Mahatma Gandhi Marine National Park is an archipelago of 20 islands and rocks. This national park is situated near Wandoor in the Andaman Island which belongs to the south Andaman administrative district. For protecting the coral reefs and the nesting sites of turtles in 1983, this park was created. During the tsunami, though it had not got so much damage, it was restricted. Still, there are some islands that are protected. The two major important island groups are labyrinth and twin islands. They form the house for various coral reefs, colourful fishes, molluscs, shells, starfishes and saltwater crocodiles. It has also been found as a phenomenal spot for bird watching.

Source: jolly buoy island (one of the islands in the park) https://upload.wikimedia.org/wikipedia/commons/a/aa/Jolly_Boys_Island_2010.jpg

“Did you know, which is the very first marine national park in India?”

Marine national park present in the Gulf of Kutch, Gujarat, is the very first national park in India, which consists of 42 islands. This park majorly focuses on the conservation of the coral reefs present in the 33 islands. Some of the best-known islands among them are Pirotan, Karubhar, Narara and Positra, which consists of sandy beaches, mangroves and swamps. These islands act as a home for various species like a sea mammal, sponges and various types of fish. The park has been declared in the category II area by the International Union for Conservation of Nature and Natural Resources (IUCN).

Source: Nat Geo Traveller https://i2.wp.com/thestrongtraveller.com/wp-content/uploads/2021/05/fish-min-1.jpg?resize=768%2C576&ssl=1

Floating Plastic Islands!

by Abitha Begam

Have you ever imagined an island made of plastics with a beach, lined with a plastic coastline? Yes! Kudos guys, we have made it. Have you ever thought about where all our plastic wastes are? Where does it go? Where does it gets settled?

It’s yes! Obviously, the answer would be to the ocean. Not all plastics enter the ocean but the majority do. Many of the plastic waste gets escaped from the environment reaches the nearby water bodies or gets dumped nearby and ends in the ocean. Whereas some plastics like microbeads present in the cleansers and toothpaste, intentionally makes a way in ease. All these plastics in combination with the microplastics form garbage patches.

So, now you can ask me a question, how do these large bottles, bigger plastic bags get shredded? Yes, I will explain you. Collectively, the plastic material discharged in the ocean will be left as such, during the season of monsoon, the ocean currents (gyres) formed drift all the garbage present on the surface of the ocean. Among them, some of the garbage when gets stuck into the aggressive ocean currents becomes microplastics and forms a garbage patch area.

Source: National Oceanic and Atmospheric Administration

Around 8.3 billion tonnes of garbage had been discharged into the oceans all these years. All this garbage mainly plastics forms patches over the oceans, some gets sunk while some float. There are five major offshore plastic accumulation zone namely North Pacific, South Pacific, North Atlantic, South Atlantic and the Indian ocean garbage patches among which The Great Pacific Garbage Patch (GPGP) is considered as the largest.

“Do you know how big is the Great Pacific Garbage Patch (GPGP)? It is three times bigger than France in size”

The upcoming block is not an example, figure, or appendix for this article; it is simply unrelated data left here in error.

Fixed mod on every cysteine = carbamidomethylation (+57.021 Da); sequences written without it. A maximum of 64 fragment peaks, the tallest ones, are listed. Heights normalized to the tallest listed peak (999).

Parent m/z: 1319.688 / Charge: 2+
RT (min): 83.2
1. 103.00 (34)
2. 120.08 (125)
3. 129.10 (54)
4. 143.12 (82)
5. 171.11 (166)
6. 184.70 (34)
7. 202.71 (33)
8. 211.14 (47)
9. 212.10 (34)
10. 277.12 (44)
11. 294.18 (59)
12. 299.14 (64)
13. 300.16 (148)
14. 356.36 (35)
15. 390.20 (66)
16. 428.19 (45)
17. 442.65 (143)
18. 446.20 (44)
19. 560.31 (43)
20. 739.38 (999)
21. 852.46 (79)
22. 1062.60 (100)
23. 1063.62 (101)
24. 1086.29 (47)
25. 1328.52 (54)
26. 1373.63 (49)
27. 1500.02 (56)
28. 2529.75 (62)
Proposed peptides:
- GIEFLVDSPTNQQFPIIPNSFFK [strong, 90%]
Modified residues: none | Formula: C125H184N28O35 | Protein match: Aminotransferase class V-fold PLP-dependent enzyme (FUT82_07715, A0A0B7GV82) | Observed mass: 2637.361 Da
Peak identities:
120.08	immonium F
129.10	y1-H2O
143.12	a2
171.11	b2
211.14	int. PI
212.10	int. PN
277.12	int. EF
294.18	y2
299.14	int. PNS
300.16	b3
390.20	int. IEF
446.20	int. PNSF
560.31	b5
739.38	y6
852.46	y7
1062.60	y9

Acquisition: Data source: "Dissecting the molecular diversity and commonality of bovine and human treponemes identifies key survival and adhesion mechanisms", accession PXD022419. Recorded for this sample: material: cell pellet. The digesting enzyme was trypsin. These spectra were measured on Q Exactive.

Source: https://www.iberdrola.com/wcorp/gc/prod/en_US/comunicacion/docs/Infographic_five_plastic_islands.pdf
S.NoName of the garbage patchDiscovered inArea of the patch (Estimated)
 1.North Pacific19971.6 million Sq Km
2.South Pacific20112.6 million Sq Km
3.North Atlantic2009Estimated to be spread over 100 km
4.South Atlantic2017About to be estimated
5.Indian ocean20105 million Sq Km

According to a study made in 2010, it is found that India disposes nearly of 0.6 million tonnes of plastic wastes annually while China topped with 8.82 million wastes per year. These wastes collectively form garbage patches in the ocean.

According to a study led by Mirjam van der Mheen, as there is no direct technique for measuring the plastics present in the ocean, the team has made to retrieve data from 22,000 satellites since 1979, has made a simulation on how the monsoon currents drift the garbage in the ocean.  to their surprise, they have found how the Indian Ocean garbage patch has been missing.

Source: Simulation results of Mirijam van der Mheen study.

Due to the unique physical features of the Asian continent, the Indian ocean does not form a gyre, which obviously never let the garbage patches be present. The fact of the missing garbage patch is due to the monsoons that get created in the ocean. Hence due to the Asian monsoon system, the stronger trade winds push the waste towards the west of the southern Indian ocean making a way towards the south Atlantic Ocean.

These microplastics and the litter ends up in marine pollution and pose a serious threat to marine biodiversity. Some recent reports of South Africa highlighted the baby sea turtle dies due to the consumption of plastics.

So what’s in our hands, as it is a man-made crisis, it is completely possible to solve the problem, which requires some initiative and awareness from our side. Primarily reduction in the production of plastics could be made in control. Secondarily reduction in the usage of plastics can make it possible.

 Even a small change from our end can make bigger differences. Carrying a bag for groceries and purchase, switch over to steel lunch boxes and bottles, avoiding cosmetics consisting of microbeads, taking part in ocean clean-ups and by being minimalistic.,

Even your smaller change matters!

Faunas of the Indian Ocean

by Abitha Begam